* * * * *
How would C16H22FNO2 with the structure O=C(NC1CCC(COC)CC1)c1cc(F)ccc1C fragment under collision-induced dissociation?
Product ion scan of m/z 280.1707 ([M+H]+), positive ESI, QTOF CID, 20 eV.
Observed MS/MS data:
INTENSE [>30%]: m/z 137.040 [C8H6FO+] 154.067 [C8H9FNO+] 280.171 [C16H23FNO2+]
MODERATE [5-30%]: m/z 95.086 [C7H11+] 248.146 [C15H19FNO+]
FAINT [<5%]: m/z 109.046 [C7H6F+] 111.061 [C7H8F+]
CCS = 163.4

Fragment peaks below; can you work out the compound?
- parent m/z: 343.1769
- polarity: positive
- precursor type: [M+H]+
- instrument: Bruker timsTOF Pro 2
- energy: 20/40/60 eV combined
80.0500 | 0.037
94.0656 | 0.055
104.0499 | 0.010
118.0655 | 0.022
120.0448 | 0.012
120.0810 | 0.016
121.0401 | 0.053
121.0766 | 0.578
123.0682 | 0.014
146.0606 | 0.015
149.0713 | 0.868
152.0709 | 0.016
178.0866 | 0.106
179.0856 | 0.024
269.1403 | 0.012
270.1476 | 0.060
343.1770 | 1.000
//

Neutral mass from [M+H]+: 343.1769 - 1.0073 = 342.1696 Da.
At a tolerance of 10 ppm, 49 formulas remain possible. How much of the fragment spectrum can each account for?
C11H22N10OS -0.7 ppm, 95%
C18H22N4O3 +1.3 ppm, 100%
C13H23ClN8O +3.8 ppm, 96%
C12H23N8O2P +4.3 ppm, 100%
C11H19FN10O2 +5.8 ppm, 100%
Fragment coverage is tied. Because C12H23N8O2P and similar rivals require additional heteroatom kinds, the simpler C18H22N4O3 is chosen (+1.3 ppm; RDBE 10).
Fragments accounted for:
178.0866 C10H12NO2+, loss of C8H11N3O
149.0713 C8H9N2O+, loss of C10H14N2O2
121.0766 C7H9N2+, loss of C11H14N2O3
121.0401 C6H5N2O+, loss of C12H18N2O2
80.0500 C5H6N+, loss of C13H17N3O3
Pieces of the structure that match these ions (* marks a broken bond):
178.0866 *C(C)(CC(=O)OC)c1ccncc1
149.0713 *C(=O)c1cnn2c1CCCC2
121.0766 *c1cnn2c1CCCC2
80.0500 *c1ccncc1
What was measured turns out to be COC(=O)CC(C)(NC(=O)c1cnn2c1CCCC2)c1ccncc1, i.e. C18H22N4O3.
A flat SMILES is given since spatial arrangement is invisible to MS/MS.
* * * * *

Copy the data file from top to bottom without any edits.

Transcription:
How would C16H22FNO2 with the structure O=C(NC1CCC(COC)CC1)c1cc(F)ccc1C fragment under collision-induced dissociation?
Product ion scan of m/z 280.1707 ([M+H]+), positive ESI, QTOF CID, 20 eV.
Observed MS/MS data:
INTENSE [>30%]: m/z 137.040 [C8H6FO+] 154.067 [C8H9FNO+] 280.171 [C16H23FNO2+]
MODERATE [5-30%]: m/z 95.086 [C7H11+] 248.146 [C15H19FNO+]
FAINT [<5%]: m/z 109.046 [C7H6F+] 111.061 [C7H8F+]
CCS = 163.4

Fragment peaks below; can you work out the compound?
- parent m/z: 343.1769
- polarity: positive
- precursor type: [M+H]+
- instrument: Bruker timsTOF Pro 2
- energy: 20/40/60 eV combined
80.0500 | 0.037
94.0656 | 0.055
104.0499 | 0.010
118.0655 | 0.022
120.0448 | 0.012
120.0810 | 0.016
121.0401 | 0.053
121.0766 | 0.578
123.0682 | 0.014
146.0606 | 0.015
149.0713 | 0.868
152.0709 | 0.016
178.0866 | 0.106
179.0856 | 0.024
269.1403 | 0.012
270.1476 | 0.060
343.1770 | 1.000
//

Neutral mass from [M+H]+: 343.1769 - 1.0073 = 342.1696 Da.
At a tolerance of 10 ppm, 49 formulas remain possible. How much of the fragment spectrum can each account for?
C11H22N10OS -0.7 ppm, 95%
C18H22N4O3 +1.3 ppm, 100%
C13H23ClN8O +3.8 ppm, 96%
C12H23N8O2P +4.3 ppm, 100%
C11H19FN10O2 +5.8 ppm, 100%
Fragment coverage is tied. Because C12H23N8O2P and similar rivals require additional heteroatom kinds, the simpler C18H22N4O3 is chosen (+1.3 ppm; RDBE 10).
Fragments accounted for:
178.0866 C10H12NO2+, loss of C8H11N3O
149.0713 C8H9N2O+, loss of C10H14N2O2
121.0766 C7H9N2+, loss of C11H14N2O3
121.0401 C6H5N2O+, loss of C12H18N2O2
80.0500 C5H6N+, loss of C13H17N3O3
Pieces of the structure that match these ions (* marks a broken bond):
178.0866 *C(C)(CC(=O)OC)c1ccncc1
149.0713 *C(=O)c1cnn2c1CCCC2
121.0766 *c1cnn2c1CCCC2
80.0500 *c1ccncc1
What was measured turns out to be COC(=O)CC(C)(NC(=O)c1cnn2c1CCCC2)c1ccncc1, i.e. C18H22N4O3.
A flat SMILES is given since spatial arrangement is invisible to MS/MS.